Obesity in adult survivors of childhood acute lymphoblastic leukemia: a report from the Childhood Cancer Survivor Study.

Published

Journal Article

To determine whether adult survivors (>or= 18 years of age) of childhood acute lymphoblastic leukemia (ALL) are at increased risk for obesity and to assess patient and treatment variables that influence risk.A retrospective cohort of participants of the Childhood Cancer Survivor Study was used to compare 1,765 adult survivors of childhood ALL to 2,565 adult siblings of childhood cancer survivors. Body-mass index (BMI; kilograms per square meter), calculated from self-reported heights and weights, was used to determine the prevalence of being overweight (BMI, 25-29.9) or obese (BMI >or= 30.0). Polytomous logistic regression was used to estimate odds ratios (ORs) and 95% confidence intervals (CIs) for being overweight or obese among ALL survivors relative to the sibling control group.The age- and race-adjusted OR for being obese in survivors treated with cranial radiation doses >or= 20 Gy in comparison with siblings was 2.59 for females (95% CI, 1.88 to 3.55; P <.001) and 1.86 for males (95% CI, 1.33 to 2.57; P <.001). The OR for obesity was greatest among females diagnosed at 0 to 4 years of age and treated with radiation doses >or= 20 Gy (OR, 3.81; 95% CI, 2.34 to 5.99; P <.001). Obesity was not associated with treatment consisting of chemotherapy only or with cranial radiation doses of 10 to 19 Gy.Cranial radiotherapy >or= 20 Gy is associated with an increased prevalence of obesity, especially in females treated at a young age. It is imperative that healthcare professionals recognize this risk and develop strategies to enhance weight control and encourage longitudinal follow-up.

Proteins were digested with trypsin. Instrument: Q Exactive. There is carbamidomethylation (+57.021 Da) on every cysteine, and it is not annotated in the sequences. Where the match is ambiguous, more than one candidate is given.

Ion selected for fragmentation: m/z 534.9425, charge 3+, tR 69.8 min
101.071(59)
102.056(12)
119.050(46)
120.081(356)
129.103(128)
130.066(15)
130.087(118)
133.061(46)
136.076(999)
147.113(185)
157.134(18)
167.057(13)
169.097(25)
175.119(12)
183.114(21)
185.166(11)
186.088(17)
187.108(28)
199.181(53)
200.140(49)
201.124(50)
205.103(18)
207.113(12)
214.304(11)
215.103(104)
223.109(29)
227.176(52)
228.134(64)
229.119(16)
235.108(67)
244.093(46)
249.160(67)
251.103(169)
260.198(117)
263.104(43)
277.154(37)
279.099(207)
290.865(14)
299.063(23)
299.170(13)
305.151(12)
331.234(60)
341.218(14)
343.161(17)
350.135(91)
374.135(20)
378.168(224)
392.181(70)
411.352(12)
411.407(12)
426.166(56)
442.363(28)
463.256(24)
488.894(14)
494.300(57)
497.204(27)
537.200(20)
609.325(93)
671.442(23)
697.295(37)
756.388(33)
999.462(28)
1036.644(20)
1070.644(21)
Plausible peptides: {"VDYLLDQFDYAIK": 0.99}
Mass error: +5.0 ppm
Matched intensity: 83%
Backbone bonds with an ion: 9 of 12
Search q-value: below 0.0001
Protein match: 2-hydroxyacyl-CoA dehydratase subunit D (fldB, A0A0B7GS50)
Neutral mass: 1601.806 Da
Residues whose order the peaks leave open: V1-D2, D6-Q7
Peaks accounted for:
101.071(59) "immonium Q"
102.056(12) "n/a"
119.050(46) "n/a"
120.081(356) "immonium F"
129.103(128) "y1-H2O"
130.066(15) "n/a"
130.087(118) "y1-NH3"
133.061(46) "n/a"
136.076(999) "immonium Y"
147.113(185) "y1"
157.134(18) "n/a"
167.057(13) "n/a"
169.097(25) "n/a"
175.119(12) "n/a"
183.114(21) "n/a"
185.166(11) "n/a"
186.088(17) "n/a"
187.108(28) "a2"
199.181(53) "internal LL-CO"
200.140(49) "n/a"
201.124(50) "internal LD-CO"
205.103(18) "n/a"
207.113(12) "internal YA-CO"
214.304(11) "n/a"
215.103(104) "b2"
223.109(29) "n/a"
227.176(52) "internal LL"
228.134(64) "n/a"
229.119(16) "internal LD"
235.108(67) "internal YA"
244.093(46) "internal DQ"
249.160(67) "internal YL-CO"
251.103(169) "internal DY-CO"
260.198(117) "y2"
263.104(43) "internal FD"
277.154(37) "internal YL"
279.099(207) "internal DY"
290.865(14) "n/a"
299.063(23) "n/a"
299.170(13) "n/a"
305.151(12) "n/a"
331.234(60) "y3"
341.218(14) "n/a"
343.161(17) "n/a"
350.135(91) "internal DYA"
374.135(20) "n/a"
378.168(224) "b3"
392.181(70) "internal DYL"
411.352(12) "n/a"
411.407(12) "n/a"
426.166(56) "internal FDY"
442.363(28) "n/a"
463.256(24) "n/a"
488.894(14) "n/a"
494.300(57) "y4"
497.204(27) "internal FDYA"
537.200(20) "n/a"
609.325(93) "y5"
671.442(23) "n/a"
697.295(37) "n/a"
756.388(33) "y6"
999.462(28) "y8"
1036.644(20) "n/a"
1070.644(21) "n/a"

Full Text

Duke Authors

Cited Authors

  • Oeffinger, KC; Mertens, AC; Sklar, CA; Yasui, Y; Fears, T; Stovall, M; Vik, TA; Inskip, PD; Robison, LL; Childhood Cancer Survivor Study,

Published Date

  • April 2003

Published In

Volume / Issue

  • 21 / 7

Start / End Page

  • 1359 - 1365

PubMed ID

  • 12663727

Pubmed Central ID

  • 12663727

Electronic International Standard Serial Number (EISSN)

  • 1527-7755

International Standard Serial Number (ISSN)

  • 0732-183X

Digital Object Identifier (DOI)

  • 10.1200/jco.2003.06.131

Language

  • eng